How we test VPNs: our methodology for testing and reviewing

VPN on laptop
(Image credit: NordVPN)

Reviewing a VPN can be tricky. There's a lot to consider, an array of factors and features to weigh up, and everyone has their own view on what's important, and what really isn't.

In this feature we're going to explain the key issues we consider, how we go about evaluating and testing them, and how we ultimately decide that a service like ExpressVPN or NordVPN comes out on top.

And it's worth noting that what we've laid out here may be just a fraction of what might potentially happen in our actual reviews. If we're curious about exactly what a VPN app is doing – maybe we're wondering if it might be malicious, for instance – we might run its executable past a security scanner, examine the code of a browser extension or decompile and browse a .NET client. But then, going into that sort of detail would require an entire book to cover properly!

Our approach to testing VPNs

In basic terms, we do the geeky stuff so that you don't have to. But to understand more deeply how we evaluate and test VPNs, just keep reading.

Definitive verdicts are hard to find. It doesn't matter how often or how carefully anyone measures connection speeds from the UK to Germany on a Windows laptop – this won't tell you very much if you're interested in connecting from Australia to New York on your Android mobile.

What we can do is check out a lot of different aspects of the service, and tell you more about them. You may not be interested in all of these – perhaps you only ever use the same location, for instance, so couldn't care less about how the server list is organized, or whether there's a favorites system – but hopefully we'll cover enough ground to give you a feel for what a provider is like.

Collecting features

The process of evaluating a VPN begins at its website, by collecting details on the service and its features.

Network size matters, though not as much as providers sometimes claim (as long as a VPN has the locations you need, it doesn't matter whether there are 20 or 2,000 more). As well as the numbers, we check to see how widely dispersed the locations are, whether they include countries you won't always get with the competition, or if they leave gaps in coverage elsewhere.

It's equally important to understand the services supported by each server. Do they all support P2P, streaming, WireGuard, OpenVPN, and everything else offered by the provider? This isn't always easy to find out, but it's worth making the effort - that list of 300 locations may look much less impressive if you realize you can only use P2P with three of them. (We don't take these P2P figures on trust, either. We'll connect to at least three test locations, and confirm that we can access torrents as usual.)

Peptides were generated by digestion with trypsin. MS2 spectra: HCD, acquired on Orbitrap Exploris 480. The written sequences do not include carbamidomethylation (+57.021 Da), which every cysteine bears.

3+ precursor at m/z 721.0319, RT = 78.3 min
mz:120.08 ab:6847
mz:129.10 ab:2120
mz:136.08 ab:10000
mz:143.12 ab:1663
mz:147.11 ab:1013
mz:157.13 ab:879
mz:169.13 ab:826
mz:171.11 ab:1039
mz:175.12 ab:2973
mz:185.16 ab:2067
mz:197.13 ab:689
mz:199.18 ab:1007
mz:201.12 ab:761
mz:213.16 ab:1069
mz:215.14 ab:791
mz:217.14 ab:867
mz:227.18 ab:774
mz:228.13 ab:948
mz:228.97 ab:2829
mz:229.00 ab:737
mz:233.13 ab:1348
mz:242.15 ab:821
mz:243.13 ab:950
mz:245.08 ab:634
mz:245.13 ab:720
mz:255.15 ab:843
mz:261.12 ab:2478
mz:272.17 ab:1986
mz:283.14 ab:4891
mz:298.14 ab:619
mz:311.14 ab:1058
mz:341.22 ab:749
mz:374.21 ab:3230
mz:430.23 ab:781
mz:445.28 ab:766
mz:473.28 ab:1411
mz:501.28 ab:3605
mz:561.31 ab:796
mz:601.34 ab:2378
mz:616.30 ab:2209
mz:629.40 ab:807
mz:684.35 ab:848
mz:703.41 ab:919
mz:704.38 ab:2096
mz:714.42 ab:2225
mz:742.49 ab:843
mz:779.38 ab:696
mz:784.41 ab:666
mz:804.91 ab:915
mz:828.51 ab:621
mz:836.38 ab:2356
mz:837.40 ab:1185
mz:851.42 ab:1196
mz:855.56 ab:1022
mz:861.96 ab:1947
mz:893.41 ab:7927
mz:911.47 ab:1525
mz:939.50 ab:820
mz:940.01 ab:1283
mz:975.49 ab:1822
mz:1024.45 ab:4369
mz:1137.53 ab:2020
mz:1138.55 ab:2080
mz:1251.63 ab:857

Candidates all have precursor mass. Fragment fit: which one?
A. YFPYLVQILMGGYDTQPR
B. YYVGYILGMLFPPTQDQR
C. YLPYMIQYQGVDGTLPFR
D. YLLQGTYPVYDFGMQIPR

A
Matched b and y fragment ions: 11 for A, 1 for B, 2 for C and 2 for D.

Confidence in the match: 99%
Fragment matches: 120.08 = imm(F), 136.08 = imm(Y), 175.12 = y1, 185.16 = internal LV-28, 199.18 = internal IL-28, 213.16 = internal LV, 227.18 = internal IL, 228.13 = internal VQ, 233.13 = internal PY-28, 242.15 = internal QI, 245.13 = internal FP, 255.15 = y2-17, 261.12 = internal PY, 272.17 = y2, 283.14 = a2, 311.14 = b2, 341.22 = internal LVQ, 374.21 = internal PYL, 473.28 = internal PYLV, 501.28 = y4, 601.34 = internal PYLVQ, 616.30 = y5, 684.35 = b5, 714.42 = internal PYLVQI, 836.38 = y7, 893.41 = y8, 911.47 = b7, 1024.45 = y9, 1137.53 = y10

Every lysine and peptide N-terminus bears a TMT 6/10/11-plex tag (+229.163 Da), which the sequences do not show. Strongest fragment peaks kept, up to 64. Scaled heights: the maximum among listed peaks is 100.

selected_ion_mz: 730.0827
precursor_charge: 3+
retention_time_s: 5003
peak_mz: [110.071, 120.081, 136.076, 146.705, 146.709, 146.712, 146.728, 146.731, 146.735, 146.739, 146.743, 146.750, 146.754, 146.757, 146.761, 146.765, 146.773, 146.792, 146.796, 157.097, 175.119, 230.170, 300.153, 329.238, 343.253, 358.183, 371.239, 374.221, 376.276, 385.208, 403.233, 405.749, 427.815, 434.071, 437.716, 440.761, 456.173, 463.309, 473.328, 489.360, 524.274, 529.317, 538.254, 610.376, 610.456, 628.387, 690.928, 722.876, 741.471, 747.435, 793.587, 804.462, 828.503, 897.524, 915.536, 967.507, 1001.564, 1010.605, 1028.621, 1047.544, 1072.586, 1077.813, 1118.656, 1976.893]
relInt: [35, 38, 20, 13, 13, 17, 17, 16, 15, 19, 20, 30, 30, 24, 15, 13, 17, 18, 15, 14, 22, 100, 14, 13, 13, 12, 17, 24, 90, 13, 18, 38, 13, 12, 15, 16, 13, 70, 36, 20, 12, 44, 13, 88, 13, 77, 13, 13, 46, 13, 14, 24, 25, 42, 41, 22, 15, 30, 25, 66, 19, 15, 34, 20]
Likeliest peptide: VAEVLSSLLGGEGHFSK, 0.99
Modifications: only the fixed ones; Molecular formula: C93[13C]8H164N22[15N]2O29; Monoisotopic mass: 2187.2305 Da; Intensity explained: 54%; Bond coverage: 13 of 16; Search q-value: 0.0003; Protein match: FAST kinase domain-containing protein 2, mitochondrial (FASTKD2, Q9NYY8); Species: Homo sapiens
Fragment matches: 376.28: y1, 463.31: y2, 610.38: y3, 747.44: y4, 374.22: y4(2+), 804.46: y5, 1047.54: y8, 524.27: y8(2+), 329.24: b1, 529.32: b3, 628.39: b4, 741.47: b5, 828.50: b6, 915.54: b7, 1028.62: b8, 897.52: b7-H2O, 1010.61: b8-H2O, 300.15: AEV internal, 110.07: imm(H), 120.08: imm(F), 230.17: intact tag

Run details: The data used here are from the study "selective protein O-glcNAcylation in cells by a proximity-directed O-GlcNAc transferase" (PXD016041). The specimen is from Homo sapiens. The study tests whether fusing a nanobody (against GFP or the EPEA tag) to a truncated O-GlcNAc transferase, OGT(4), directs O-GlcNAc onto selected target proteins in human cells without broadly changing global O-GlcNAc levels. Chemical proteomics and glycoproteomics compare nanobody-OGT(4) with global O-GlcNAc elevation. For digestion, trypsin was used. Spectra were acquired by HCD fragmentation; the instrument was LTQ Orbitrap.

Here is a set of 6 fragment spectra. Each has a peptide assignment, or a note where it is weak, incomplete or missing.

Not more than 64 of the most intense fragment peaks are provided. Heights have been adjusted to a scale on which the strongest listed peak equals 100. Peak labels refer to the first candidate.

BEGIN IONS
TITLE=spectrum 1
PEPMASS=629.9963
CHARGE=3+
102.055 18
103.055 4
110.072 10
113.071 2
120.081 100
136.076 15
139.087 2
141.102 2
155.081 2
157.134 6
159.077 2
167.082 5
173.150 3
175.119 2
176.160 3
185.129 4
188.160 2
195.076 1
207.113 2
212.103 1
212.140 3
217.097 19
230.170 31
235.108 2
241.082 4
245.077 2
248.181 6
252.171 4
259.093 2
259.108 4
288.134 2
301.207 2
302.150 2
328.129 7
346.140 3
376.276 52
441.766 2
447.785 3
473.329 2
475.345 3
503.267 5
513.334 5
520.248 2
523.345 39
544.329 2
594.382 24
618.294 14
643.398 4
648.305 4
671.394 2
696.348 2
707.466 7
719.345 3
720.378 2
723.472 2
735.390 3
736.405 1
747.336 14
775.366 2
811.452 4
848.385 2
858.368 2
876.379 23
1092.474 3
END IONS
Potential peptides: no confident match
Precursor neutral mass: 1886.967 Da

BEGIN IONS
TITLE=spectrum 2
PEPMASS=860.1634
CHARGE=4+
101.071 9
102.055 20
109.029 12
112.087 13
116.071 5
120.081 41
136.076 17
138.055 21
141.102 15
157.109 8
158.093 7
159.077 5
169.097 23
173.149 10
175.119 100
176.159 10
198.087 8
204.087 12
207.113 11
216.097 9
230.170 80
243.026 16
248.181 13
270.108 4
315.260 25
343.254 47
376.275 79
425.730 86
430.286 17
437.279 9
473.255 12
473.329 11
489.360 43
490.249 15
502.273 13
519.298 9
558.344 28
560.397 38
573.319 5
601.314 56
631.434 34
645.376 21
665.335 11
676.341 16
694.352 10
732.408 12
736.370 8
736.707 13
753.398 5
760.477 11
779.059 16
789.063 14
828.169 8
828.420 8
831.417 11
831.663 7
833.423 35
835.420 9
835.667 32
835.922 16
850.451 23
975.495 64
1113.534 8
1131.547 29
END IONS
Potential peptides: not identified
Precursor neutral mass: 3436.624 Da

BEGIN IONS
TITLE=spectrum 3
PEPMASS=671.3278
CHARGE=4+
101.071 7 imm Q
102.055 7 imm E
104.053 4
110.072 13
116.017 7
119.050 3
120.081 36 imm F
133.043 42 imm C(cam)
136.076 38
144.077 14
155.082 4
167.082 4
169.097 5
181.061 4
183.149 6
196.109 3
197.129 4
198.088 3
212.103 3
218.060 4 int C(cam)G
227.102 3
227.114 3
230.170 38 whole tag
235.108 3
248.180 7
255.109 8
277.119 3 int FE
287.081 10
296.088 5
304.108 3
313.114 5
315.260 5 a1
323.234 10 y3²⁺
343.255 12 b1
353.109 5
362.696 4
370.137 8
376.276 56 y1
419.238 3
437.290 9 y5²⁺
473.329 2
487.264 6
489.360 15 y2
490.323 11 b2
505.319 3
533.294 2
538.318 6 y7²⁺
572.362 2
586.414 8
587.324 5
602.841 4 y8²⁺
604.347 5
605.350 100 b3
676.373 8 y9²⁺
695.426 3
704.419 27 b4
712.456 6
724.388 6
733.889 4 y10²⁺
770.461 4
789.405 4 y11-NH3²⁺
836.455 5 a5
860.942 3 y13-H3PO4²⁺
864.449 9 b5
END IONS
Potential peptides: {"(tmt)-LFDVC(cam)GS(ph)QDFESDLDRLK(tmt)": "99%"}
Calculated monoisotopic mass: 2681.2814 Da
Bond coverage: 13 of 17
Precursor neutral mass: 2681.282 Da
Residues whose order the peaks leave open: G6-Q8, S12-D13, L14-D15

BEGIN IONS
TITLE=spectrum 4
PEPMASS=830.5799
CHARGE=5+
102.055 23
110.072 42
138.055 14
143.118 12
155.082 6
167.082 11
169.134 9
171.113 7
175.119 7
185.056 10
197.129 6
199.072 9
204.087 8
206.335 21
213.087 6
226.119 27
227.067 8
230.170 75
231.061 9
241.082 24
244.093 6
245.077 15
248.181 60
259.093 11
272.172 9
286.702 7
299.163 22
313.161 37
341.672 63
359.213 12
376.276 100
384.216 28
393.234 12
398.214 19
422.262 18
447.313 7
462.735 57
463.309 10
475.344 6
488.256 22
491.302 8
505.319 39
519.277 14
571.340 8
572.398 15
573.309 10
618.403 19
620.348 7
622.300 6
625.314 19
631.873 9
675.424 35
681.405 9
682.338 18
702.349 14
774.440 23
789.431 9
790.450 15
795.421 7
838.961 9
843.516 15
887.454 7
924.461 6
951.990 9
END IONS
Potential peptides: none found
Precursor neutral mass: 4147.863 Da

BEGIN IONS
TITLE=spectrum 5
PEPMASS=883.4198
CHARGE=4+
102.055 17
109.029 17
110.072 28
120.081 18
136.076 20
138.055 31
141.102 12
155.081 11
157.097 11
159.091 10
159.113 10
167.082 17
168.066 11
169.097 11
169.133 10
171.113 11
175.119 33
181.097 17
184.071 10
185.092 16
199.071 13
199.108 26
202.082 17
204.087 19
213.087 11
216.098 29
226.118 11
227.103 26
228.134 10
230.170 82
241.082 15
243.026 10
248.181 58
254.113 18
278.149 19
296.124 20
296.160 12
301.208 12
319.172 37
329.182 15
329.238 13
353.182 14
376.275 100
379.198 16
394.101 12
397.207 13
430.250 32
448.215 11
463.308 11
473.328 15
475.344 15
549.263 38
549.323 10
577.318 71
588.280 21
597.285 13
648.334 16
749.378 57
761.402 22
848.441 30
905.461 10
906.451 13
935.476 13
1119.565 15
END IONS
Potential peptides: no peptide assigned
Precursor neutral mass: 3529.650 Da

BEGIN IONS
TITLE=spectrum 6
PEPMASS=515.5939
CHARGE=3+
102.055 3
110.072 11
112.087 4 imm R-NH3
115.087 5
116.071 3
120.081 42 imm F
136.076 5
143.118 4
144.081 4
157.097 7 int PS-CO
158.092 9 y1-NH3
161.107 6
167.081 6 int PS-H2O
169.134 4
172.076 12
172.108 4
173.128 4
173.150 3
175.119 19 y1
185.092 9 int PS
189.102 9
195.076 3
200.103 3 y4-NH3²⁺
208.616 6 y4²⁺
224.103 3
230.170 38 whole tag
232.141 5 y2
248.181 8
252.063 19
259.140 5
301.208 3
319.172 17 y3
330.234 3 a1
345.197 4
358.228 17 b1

A good VPN should offer custom desktop and mobile VPN apps, as they'll be the easiest way to use the service. Be careful when you're checking this on a website, though. Providers often display a long list of platforms, but although some of these will lead to downloads, others might just point you to a tutorial explaining how you can set up the service manually. Follow each link to find out for sure.

Identifying supported VPN protocols tells you a lot about the service. If it covers the key standards – WireGuard, OpenVPN, L2TP/IPSec, IKEv2 – there's a good chance you'll be able to use it on most devices and platforms (routers, game consoles and so on), even if they're not directly supported by provider apps. 

A lightning bolt displayed on a number of illustrated devices

(Image credit: ExpressVPN)

We pay close attention to any details of how each protocol is implemented, too, including the specifics of any encryption and authentication methods which might be employed. These aren't always visible upfront, but there's usually information tucked away in the support site.

Does the VPN have any interesting bonus features? Common examples are ad, tracker and malicious URL blocking; the provider's own DNS system; VPN over Tor; split tunneling, allowing you to choose which applications use the VPN, and which don't; and maybe Bitcoin support for payments, improving your anonymity when you sign up.

Checking out the price helps us to understand whether the service is good value, but there's more to that than looking at a single headline figure. Some apparently cheap VPNs don't offer their lowest price unless you sign up for several years, so it's important to look at the range of plans and prices on offer.

If collecting all this data sounds like it could be a lengthy and tedious process, you're right; it is indeed. But it's not just about finding figures and feature lists. Just the experience of looking for the relevant information will give you a good feel for what a VPN is like.

A dubious provider might be short on detail, for instance, with a poorly organized website making it hard to find what you need. Information might be inconsistent or outdated, and you'll sometimes see a little marketing trickery, such as unrealistic speed or website unblocking promises which you suspect the company can't deliver.

But a professional provider will have a well-designed website which makes all the most important information visible upfront, with plenty of technical detail tucked away if you want it. Overselling will be kept to a minimum, and honesty and transparency is likely to be the order of the day.